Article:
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Government must create the climate for innovation and then stand well back

In my definition, innovation is the wandering of a free spirit, unfettered by regulation and unlimited by imagination. Innovation is answerable only to the judgement of the market and of history. It disrupts the existing order and is the toolkit of the entrepreneur.

So which one of these is a description of the way that government operates?

I would argue that it is the government’s role to create and support an environment in which innovation can thrive to create a nation’s wealth. But it is not its role to become involved in the process of innovation.

A key task of government is to regulate, but a vital part of innovation is to find a competitive edge, which cannot exist in a fully regulated world. There is therefore a fundamental conflict of interest.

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The UK is widely seen as below average in innovation. While the proportion of UK businesses that make routine innovations is roughly equal to the EU average, the share of turnover accounted for by new products, which measures the intensity of innovation, is lower.

Why do we excel at research but remain merely average at translating this into innovation and creating wealth? Could we associate our relatively poor performance with our cultural tendency to gold-plate regulations and rigorously comply with them? In more successful countries they treat regulations as advisory, like traffic lights in Latin countries.

Take the example of the internet, which now even free-world governments are considering regulating. Lack of regulation over the internet is precisely why it has created huge numbers of innovators and had a major impact on democracy and free speech.

Where government creates an environment in which entrepreneurs can thrive, it works. But direct involvement in innovation does not work for anyone.

For every regulation introduced there will be 10 fewer web entrepreneurs. Ask yourself what the web would look like if it had been designed by government. Google, Apple and Microsoft were not products of government initiatives and the iconic innovations that shape our world had no government.

There are identifiable factors that lead countries to be more or less innovative, including low start-up costs, a strong entrepreneurial climate, public perception of entrepreneurs, an ability to commercialise innovation and a good IT and telecoms infrastructure.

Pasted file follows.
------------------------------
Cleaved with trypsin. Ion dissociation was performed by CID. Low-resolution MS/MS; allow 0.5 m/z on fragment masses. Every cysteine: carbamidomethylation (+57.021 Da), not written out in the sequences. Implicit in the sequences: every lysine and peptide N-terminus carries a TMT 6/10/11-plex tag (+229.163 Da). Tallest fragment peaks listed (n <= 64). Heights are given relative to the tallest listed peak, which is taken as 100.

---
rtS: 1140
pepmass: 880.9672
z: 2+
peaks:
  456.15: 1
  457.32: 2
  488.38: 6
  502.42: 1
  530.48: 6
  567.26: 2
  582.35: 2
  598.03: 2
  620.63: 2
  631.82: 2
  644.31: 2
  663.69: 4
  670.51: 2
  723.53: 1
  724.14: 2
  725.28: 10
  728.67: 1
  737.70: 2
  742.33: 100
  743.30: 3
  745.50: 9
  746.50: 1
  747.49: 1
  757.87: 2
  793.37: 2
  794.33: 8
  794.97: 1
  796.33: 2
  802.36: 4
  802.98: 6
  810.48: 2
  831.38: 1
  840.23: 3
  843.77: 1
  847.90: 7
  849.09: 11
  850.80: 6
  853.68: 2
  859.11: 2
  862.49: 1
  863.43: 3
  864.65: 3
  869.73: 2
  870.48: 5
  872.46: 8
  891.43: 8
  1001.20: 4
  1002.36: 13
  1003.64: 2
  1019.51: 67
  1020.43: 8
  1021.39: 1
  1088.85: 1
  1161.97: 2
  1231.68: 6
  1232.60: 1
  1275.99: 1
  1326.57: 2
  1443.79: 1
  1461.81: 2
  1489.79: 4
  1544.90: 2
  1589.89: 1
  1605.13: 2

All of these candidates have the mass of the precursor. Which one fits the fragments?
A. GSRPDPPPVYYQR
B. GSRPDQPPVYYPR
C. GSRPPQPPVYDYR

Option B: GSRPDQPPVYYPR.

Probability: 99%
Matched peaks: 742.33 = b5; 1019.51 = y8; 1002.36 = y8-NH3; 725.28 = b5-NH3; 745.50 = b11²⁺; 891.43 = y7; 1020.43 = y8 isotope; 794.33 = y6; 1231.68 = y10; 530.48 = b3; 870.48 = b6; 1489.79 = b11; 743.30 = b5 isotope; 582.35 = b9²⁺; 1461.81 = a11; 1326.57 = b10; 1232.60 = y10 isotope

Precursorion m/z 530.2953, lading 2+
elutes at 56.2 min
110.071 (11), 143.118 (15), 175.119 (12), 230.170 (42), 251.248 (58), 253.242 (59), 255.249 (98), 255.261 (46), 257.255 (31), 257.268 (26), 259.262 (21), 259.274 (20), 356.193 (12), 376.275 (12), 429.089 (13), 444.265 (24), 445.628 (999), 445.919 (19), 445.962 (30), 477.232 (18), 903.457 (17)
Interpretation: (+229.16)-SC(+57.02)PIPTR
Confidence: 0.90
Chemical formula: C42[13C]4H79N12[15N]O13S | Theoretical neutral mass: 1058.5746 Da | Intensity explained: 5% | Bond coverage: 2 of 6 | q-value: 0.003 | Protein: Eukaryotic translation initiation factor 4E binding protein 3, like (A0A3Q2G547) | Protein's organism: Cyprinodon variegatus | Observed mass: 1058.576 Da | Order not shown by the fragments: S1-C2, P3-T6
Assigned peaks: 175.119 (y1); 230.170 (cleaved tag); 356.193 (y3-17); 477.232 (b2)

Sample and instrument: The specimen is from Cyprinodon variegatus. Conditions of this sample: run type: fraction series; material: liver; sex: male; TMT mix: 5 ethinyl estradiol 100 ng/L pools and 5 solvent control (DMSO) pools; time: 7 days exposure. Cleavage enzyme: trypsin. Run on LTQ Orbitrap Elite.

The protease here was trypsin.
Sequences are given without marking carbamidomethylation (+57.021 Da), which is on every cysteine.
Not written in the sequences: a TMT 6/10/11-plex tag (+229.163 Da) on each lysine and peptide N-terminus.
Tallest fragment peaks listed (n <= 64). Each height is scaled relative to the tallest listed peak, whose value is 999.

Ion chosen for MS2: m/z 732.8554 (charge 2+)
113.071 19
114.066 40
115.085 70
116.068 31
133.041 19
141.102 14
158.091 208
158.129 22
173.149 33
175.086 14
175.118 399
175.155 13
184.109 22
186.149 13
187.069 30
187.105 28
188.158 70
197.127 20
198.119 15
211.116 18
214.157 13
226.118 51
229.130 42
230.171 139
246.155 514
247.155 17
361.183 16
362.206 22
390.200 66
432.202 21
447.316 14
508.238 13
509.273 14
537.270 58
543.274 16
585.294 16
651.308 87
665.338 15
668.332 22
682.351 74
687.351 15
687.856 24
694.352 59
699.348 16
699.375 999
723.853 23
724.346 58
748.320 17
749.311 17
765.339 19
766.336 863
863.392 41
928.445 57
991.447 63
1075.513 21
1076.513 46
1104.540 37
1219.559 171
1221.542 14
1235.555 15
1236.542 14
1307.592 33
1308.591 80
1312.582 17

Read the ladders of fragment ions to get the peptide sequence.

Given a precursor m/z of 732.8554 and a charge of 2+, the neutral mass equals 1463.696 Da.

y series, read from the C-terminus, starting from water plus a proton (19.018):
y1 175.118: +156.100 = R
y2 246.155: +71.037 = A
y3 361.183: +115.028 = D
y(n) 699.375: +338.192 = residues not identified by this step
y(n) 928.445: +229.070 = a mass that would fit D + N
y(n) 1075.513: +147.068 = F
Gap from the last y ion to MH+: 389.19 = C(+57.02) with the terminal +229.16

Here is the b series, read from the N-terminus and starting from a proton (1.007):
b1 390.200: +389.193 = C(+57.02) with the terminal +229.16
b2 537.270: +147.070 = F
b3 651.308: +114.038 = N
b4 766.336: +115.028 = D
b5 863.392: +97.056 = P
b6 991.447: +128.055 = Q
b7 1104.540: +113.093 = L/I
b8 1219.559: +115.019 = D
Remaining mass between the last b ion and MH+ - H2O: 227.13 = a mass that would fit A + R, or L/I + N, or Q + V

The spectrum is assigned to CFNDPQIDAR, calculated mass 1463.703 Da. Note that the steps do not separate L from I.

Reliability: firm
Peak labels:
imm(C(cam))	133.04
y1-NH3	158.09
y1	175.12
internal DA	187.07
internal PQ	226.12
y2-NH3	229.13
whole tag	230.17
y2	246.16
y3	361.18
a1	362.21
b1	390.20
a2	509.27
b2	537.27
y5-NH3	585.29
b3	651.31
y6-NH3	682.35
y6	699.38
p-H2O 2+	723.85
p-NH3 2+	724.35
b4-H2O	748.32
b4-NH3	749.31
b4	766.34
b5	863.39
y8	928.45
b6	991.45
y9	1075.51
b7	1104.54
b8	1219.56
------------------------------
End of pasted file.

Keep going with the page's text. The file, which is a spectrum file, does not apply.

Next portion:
Where government creates an environment in which entrepreneurs can thrive, as they do in Sweden, Denmark, the US and Finland, it works. But direct involvement in innovation does not work for anyone.

The government and the innovation community are complementary but have wildly different cultures. The entrepreneurial approach can be written down on a beermat (The Beermat Entrepreneur, Mike Southon and Chris West):

  • write elevator pitch;
  • find business mentor;
  • attract first customer; and
  • make a profit.

By contrast, I looked at the Department for Business, Innovation and Skills’ excellent annual innovation report for its guidance and found a section called ’Innovation in Public Services’, which seemed something of an oxymoron. It has three points:

  • the Operational Efficiency Programme;
  • the Cabinet Office Public Service Reform agenda; and
  • the assessment of innovation in Capability Reviews, which assess the performance of government departments.

Government is concerned with consensus rather than leadership, stability rather than risk, control rather than setting imaginations and aspirations free. Its job is to create the environment in which innovation can thrive, but not to be involved in the process. It simply isn’t very good at it and never can be.

David Payne
Director, Optoelectronics Research Centre

Education

  • 1964-1967 BSc (Hons) in Electrical Engineering, University of Southampton, UK
  • 1967-1968 Diploma in Quantum Electronics, University of Southampton
  • 1969-1976 PhD degree, University of Southampton

Employment
A pioneer in photonics research, Payne’s career has spanned a variety of academic and commercial roles.

  • 1969-1981 A number of research roles at the University of Southampton
  • 1981-1991 Co-founder and director of York Technology (now PK Technology)
  • 1989 Deputy director, Optoelectronics Research Centre, University of Southampton
  • 1991 Professor of photonics, University of Southampton
  • 1991-2000 Founding consultant, Sensor Dynamics
  • 1995-present Director, Optoelectronics Research Centre, University of Southampton
  • 1998-present Co-founder, first chairman and director of Southampton Photonics
  • 1999-2001 Director, Geosensor

This article is based on a speech given at a recent Royal Academy of Engineering debate.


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